Fr Scott

Why I Became Catholic, Biblically Speaking.

As a convert to Catholicism, I tend to wonder why everyone does not see that the Catholic Church is the one true Church. After all, I spent years studying before my conversion, doesn’t everyone do that kind of research before picking a church? Unfortunately, the answer to that question is no, they do not. Now I could write a series of lengthy papers on what issues I have with other churches theologies…or…I could just write about what I found that drew me to Catholicism. I think the positive is always the best practice, so lets look at the first reason I am Catholic; scripture.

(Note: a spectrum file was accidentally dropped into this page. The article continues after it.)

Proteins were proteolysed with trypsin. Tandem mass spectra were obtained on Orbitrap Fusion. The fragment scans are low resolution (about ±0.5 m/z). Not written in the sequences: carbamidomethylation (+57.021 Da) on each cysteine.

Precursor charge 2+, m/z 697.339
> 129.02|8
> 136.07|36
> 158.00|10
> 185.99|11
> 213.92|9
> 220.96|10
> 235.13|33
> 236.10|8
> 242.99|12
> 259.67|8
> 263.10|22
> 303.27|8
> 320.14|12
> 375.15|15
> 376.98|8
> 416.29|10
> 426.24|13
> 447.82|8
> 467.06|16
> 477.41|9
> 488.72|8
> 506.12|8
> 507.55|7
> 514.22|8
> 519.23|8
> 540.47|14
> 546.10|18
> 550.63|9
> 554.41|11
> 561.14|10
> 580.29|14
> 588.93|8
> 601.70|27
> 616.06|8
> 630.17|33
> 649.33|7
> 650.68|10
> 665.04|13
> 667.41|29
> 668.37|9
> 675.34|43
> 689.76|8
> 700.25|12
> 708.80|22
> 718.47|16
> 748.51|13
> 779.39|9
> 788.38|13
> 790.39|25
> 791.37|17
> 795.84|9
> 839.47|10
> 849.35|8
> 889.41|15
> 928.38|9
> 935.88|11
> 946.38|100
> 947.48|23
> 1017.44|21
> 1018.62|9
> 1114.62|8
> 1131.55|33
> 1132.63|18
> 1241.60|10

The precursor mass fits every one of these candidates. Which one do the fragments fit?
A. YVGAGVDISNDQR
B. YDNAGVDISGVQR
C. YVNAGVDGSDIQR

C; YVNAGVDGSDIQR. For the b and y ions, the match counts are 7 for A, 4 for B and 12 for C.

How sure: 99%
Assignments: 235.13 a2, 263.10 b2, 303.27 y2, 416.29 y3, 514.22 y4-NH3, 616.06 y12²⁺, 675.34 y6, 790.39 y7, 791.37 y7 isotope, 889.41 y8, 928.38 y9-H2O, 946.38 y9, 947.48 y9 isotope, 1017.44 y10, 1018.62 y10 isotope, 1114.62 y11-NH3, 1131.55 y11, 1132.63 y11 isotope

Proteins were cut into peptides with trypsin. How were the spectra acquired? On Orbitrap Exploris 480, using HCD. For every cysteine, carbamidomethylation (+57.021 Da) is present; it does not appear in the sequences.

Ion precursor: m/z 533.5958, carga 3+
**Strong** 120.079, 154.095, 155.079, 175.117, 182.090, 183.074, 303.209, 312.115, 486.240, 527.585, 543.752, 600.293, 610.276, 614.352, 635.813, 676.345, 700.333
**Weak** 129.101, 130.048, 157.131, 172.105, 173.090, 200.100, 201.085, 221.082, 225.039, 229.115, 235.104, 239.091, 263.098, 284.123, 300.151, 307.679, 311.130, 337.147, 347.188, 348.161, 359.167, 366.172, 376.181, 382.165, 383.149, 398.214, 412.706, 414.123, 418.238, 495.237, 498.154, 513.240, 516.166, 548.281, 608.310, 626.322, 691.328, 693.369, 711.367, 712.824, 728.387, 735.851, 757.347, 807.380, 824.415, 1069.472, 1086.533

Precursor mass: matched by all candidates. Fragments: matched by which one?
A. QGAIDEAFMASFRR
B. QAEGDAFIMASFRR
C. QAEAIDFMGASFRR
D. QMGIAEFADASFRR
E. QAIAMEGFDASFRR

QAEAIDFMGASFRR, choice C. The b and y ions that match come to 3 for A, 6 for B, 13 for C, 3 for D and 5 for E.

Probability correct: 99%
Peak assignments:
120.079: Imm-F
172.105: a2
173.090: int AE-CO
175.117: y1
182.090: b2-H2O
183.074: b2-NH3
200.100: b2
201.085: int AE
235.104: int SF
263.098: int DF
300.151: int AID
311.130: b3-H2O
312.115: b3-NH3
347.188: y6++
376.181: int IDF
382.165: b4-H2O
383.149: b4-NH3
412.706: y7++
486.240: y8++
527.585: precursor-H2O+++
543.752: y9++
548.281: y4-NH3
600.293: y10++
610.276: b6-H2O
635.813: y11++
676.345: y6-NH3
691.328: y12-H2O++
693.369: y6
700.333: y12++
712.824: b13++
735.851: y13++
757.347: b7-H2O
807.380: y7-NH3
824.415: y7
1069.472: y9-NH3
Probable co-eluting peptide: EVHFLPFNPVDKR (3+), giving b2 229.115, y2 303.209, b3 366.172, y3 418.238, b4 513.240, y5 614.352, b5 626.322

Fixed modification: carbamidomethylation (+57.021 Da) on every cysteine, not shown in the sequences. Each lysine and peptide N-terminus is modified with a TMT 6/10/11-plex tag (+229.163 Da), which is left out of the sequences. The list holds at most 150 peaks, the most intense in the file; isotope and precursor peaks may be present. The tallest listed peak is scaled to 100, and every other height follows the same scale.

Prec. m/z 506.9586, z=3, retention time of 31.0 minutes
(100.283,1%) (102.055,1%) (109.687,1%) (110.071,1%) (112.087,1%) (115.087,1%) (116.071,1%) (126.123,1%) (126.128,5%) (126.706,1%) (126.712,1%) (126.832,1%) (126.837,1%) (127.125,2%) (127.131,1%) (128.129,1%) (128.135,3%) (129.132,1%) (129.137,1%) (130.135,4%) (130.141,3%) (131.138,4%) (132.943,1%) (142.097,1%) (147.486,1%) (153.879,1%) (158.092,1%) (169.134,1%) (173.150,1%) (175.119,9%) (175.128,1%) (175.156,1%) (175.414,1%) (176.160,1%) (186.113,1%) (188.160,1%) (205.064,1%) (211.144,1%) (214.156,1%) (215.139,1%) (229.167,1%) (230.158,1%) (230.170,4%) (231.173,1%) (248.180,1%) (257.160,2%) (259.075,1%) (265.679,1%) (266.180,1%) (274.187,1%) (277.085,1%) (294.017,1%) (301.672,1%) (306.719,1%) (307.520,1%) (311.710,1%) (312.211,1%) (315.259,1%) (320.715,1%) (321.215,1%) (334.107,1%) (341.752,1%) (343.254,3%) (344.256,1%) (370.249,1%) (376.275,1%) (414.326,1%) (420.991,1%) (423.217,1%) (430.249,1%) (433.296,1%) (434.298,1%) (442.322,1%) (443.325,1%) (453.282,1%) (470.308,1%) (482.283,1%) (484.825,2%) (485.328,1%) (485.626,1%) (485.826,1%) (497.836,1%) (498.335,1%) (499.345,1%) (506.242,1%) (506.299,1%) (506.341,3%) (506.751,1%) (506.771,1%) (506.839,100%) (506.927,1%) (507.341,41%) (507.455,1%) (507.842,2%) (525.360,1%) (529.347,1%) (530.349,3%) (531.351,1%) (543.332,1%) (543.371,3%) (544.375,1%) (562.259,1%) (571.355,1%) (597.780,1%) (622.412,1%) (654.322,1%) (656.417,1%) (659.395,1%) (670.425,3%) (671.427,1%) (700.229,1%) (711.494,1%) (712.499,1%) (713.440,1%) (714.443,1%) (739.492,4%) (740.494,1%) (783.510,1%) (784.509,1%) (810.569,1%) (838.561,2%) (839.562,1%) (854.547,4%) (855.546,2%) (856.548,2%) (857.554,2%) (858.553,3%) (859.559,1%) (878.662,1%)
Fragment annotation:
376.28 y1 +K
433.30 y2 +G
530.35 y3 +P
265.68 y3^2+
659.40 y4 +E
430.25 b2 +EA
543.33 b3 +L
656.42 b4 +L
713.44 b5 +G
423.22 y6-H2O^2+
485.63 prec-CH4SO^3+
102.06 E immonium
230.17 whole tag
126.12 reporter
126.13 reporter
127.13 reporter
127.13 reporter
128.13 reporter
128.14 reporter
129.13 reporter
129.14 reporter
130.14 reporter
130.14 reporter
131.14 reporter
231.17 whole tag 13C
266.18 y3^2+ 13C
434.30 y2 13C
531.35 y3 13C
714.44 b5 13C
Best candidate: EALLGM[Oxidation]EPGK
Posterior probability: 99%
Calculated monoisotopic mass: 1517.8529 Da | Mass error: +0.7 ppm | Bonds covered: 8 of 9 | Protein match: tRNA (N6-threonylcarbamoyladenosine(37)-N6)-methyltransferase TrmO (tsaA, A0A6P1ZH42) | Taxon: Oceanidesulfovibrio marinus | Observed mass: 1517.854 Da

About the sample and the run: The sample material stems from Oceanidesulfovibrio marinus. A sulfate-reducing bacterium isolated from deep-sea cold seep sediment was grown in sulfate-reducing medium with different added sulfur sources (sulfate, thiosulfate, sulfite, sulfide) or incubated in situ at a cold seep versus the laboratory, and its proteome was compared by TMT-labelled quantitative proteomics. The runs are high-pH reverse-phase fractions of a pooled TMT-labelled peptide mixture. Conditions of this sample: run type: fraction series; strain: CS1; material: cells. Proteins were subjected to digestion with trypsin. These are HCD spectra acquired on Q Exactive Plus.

So those who received his word were baptized, and there were added that day about three thousand souls.  And they devoted themselves to the apostles’ teaching and fellowship, to the breaking of bread and the prayers.

Acts 19:41-42

This is what the original Church looked like. Believers were baptized, they were catechized, they were in fellowship, and they shared the breaking of the bread. Lets take these one at a time.

They were baptized. How? Well Jesus had cleared that up before He ascended.

 Go therefore and make disciples of all nations, baptizing them in the name of the Father and of the Son and of the Holy Spirit,  teaching them to observe all that I have commanded you; and lo, I am with you always, to the close of the age.”

Matthew 28:19

-20